Past events are now referred to in passing. Sherif Ali, one of Doramin's competitors and an ally of the Rajah, was defeated and then fled. Old scores were settled. The Rajah reacted with fear. All felt confidence in Jim's wisdom. Marlow then describes how Doramin and his wife begin to ask him questions about Jim. Doramin is anxious; in his opinion, and perhaps thinking about Stein, white men have a tendency to come and go. Doramin's wife asks Marlow about Jim's past: is there anyone for him to return to, perhaps a mother who yearns to see him? This query brings Marlow, in his narration, to the story of Jim's love.
Cornelius's deceased wife had left a daughter (whose father is left unnamed). The mother had not been an ordinary woman; her white father was a high official. Jim and the woman's daughter come to share mutual intimacy; Jim refers to her as "Jewel." This name leads Marlow to comment on how he pieced a puzzle together, recalling how, 230 miles south of Patusan, he had heard a rumor of how a young man in Patusan had discovered an extraordinarily priceless emerald that could only be concealed on a woman who was young and insensible to the seductions of love.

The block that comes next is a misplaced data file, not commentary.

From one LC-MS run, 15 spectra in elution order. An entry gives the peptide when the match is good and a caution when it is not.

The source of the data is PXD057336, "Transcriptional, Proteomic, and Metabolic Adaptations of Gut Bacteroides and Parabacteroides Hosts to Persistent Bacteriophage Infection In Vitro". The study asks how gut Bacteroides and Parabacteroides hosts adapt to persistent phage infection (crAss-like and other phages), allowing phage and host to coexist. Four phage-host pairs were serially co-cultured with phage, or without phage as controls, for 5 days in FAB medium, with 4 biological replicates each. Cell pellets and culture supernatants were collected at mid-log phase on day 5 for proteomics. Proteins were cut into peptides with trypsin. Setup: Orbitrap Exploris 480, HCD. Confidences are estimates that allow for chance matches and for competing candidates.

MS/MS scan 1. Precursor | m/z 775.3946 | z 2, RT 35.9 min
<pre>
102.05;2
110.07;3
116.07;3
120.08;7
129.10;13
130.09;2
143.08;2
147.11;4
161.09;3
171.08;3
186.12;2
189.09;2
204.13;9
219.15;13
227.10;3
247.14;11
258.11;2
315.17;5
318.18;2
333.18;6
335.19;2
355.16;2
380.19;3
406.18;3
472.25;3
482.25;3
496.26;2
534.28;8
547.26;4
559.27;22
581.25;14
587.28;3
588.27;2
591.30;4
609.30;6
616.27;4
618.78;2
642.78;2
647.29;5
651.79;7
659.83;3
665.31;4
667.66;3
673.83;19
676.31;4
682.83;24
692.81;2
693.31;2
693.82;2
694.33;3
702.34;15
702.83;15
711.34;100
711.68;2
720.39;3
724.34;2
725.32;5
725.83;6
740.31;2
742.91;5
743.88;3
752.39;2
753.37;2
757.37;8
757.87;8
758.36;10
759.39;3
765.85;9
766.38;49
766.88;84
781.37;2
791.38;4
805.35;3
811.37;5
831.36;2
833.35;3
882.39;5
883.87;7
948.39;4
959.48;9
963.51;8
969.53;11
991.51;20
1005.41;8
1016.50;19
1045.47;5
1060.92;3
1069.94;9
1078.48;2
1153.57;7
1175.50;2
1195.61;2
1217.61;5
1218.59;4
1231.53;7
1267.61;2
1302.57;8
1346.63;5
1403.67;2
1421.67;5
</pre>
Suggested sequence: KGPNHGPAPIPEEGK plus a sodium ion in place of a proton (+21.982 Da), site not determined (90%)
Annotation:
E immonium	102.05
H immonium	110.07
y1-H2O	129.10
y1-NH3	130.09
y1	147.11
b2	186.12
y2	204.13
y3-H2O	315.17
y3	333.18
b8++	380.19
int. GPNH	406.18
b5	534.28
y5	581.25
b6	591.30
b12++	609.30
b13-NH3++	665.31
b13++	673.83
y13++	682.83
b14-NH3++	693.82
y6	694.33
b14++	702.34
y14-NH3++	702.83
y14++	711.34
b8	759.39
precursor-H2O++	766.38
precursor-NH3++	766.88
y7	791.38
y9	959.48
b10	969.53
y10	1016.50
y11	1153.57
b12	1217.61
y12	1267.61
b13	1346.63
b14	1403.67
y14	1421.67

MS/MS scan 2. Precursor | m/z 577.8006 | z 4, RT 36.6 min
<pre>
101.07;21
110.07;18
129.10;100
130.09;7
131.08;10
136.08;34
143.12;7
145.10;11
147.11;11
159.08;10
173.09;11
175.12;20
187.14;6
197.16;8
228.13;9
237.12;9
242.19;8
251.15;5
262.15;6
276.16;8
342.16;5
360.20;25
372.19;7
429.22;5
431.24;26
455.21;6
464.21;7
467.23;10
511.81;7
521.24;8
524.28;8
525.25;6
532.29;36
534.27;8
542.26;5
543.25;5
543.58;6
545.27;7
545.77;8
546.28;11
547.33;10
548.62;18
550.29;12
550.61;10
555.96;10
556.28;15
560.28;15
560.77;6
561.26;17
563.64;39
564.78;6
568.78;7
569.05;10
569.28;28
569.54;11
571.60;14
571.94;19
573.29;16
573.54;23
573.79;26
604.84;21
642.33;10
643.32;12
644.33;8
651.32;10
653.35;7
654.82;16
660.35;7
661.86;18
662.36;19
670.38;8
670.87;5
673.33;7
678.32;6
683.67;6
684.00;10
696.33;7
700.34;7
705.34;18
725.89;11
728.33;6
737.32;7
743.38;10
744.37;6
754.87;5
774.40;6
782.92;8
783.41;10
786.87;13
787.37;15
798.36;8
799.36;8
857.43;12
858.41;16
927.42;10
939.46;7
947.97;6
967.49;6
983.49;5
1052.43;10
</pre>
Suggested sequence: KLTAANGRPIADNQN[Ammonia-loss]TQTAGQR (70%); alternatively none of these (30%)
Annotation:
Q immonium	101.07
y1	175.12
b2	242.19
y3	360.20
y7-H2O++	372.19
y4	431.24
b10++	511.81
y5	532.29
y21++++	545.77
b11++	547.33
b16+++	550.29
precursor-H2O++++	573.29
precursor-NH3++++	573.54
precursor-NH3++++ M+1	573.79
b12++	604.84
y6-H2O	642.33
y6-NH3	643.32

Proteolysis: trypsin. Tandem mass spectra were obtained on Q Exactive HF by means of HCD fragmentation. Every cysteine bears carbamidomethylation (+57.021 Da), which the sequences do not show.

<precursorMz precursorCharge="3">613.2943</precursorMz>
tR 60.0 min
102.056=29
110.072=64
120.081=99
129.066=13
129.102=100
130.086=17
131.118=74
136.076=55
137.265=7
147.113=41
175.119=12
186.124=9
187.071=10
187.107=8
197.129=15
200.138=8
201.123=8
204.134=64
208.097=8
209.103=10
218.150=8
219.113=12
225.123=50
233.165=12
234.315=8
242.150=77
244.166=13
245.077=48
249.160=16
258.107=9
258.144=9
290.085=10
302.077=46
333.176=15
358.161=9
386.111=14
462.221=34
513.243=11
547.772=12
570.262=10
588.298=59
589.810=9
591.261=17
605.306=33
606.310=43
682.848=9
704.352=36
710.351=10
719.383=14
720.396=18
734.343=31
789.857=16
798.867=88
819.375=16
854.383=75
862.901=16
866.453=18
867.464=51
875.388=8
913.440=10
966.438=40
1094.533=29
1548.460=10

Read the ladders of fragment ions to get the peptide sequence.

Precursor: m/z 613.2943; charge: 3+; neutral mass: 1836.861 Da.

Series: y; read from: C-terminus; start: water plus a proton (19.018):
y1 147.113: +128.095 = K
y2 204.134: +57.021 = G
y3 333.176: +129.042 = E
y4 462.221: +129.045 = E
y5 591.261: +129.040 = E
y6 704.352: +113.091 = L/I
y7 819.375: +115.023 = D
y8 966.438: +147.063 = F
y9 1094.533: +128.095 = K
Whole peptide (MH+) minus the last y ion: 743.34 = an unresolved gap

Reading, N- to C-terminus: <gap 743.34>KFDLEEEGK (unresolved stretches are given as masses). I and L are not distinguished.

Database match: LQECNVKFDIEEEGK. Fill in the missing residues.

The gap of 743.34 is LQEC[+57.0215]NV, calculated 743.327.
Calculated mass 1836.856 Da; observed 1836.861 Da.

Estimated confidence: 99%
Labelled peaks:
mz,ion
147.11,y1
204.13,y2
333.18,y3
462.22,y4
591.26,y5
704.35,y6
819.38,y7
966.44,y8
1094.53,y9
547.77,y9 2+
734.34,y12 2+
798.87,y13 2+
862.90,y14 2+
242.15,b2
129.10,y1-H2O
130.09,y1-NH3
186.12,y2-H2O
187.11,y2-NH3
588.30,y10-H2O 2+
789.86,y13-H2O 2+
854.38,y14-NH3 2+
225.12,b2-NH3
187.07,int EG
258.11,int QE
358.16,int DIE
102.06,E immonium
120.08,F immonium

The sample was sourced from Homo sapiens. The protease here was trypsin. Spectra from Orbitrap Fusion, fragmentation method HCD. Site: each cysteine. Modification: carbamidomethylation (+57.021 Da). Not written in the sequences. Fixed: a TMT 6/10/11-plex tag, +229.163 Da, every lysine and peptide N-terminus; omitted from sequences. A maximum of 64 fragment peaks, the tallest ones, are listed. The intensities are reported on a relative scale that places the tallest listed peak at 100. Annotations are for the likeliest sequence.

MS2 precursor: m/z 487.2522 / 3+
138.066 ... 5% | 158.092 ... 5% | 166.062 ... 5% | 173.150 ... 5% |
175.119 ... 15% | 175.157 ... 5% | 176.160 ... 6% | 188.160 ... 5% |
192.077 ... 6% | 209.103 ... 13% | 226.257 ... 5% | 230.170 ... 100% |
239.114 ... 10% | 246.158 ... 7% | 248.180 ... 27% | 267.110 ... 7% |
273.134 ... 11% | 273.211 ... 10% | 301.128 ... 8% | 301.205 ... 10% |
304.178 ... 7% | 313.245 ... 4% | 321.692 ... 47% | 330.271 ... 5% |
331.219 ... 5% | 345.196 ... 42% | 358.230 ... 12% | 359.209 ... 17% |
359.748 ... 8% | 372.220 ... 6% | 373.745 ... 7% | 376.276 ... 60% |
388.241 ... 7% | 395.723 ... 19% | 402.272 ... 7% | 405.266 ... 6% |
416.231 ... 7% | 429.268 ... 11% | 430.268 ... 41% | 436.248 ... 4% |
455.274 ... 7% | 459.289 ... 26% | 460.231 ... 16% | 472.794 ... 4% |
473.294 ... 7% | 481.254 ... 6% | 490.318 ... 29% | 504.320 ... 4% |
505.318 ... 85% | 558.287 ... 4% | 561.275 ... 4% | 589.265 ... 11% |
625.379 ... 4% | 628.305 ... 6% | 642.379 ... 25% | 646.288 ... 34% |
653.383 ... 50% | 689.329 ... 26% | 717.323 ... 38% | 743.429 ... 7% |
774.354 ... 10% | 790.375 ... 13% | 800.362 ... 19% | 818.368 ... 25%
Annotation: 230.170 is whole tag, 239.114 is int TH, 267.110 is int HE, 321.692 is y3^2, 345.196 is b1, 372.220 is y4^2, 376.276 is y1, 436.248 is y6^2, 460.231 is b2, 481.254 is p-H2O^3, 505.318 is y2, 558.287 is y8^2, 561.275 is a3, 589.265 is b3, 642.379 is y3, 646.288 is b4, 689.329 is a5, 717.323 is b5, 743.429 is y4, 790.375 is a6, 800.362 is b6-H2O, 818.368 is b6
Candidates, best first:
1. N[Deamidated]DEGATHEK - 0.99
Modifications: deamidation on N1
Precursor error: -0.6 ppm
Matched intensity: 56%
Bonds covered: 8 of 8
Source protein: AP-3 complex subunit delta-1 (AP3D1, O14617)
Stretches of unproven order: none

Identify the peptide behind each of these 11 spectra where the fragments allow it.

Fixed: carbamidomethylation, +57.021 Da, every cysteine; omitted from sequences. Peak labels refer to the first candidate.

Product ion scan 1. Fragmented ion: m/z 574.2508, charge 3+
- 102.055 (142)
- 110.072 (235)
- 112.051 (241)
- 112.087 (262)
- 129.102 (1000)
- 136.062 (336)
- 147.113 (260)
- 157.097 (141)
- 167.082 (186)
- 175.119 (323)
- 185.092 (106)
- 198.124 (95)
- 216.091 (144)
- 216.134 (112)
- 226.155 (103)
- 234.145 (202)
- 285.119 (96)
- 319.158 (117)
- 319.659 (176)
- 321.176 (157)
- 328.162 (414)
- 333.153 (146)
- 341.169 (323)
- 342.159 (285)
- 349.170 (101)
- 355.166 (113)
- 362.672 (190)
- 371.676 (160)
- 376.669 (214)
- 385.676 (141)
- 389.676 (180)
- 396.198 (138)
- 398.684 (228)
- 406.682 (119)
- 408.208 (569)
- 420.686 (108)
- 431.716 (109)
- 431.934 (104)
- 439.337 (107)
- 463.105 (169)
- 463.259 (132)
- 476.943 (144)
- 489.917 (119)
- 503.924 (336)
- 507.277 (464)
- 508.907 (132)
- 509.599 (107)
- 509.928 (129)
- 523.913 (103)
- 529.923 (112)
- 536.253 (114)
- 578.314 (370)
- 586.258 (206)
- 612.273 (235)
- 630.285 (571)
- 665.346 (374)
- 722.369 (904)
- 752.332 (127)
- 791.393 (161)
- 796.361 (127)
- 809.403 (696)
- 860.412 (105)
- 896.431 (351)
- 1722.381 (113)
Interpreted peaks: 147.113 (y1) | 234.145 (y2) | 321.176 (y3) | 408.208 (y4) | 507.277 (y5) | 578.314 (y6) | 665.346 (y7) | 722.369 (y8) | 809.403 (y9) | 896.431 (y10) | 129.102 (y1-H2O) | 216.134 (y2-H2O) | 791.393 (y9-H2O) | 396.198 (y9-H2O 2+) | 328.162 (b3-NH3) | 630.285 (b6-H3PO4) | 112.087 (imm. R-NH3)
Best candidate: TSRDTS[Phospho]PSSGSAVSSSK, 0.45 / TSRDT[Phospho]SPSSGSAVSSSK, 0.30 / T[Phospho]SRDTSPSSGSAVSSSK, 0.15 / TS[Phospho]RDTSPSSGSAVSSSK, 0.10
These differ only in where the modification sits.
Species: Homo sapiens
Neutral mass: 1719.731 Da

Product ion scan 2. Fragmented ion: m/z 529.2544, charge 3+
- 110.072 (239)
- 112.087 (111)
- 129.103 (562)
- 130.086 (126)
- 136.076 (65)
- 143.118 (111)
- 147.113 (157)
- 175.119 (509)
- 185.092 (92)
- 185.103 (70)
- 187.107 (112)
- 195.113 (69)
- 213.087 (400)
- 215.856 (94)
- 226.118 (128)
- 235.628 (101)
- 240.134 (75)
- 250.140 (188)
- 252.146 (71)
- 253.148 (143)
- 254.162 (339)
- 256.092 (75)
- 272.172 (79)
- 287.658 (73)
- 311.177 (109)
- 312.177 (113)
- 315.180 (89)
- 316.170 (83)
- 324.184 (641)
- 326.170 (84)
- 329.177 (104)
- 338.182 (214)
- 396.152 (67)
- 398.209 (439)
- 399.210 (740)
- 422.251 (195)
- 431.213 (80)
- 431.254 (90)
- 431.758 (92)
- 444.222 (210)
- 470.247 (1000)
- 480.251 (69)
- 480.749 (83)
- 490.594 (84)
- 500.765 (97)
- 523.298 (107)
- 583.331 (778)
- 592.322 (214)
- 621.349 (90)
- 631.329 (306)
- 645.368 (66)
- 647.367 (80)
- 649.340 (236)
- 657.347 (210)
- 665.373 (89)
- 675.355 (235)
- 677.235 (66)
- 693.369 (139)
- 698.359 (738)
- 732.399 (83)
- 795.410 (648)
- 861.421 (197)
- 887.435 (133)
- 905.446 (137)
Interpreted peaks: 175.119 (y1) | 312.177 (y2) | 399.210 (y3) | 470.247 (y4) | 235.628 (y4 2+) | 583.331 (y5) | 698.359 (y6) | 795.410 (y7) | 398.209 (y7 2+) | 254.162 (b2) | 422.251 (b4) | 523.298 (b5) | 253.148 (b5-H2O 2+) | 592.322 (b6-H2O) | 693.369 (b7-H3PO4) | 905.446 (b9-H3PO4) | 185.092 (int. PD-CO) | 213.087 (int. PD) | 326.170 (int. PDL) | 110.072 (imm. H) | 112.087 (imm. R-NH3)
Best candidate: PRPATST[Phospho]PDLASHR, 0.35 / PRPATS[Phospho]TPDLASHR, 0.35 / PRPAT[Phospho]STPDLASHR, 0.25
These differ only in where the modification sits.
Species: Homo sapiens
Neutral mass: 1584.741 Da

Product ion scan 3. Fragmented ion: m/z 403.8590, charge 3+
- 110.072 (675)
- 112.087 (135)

Jewel's mother had taught her English and, according to Marlow, she spoke it having absorbed Jim's own manner of speaking. He observes that Jim was "jealously loved" (214). Marlow then reports seeing Cornelius for the first time. Tamb' Itam points him out, and Marlow notes that he is a slinking, dark, unsavory type, like a "repulsive beetle" (214). His presence seemed the one blemish on Jim's charmed life. Jim had discovered that Cornelius had embezzled from Stein's company, kept poor records, and left the house is disrepair, all the while blaming his dead wife for the failures. Jim felt deep sympathy for the girl whose mother had died and who had to suffer Cornelius's insults. The girl had said she would have killed him with her own hands, if she hadn't seen how wretched he was. This statement, for Jim, hinted at a complexity in her character that impressed him. Cornelius, eager to be rid of Jim, offered to smuggle him out of the area for a price, since it was widely known that the Rajah wanted him killed. Jim didn't respond. Later that very night, however, he arrived at a plan for overcoming Sherif Ali, and the girl proved useful in providing the necessary background information about Patusan affairs. When Cornelius again offered to help him out of Patusan, Jim stated his intention to remain. Cornelius responded that, then, Jim would die here.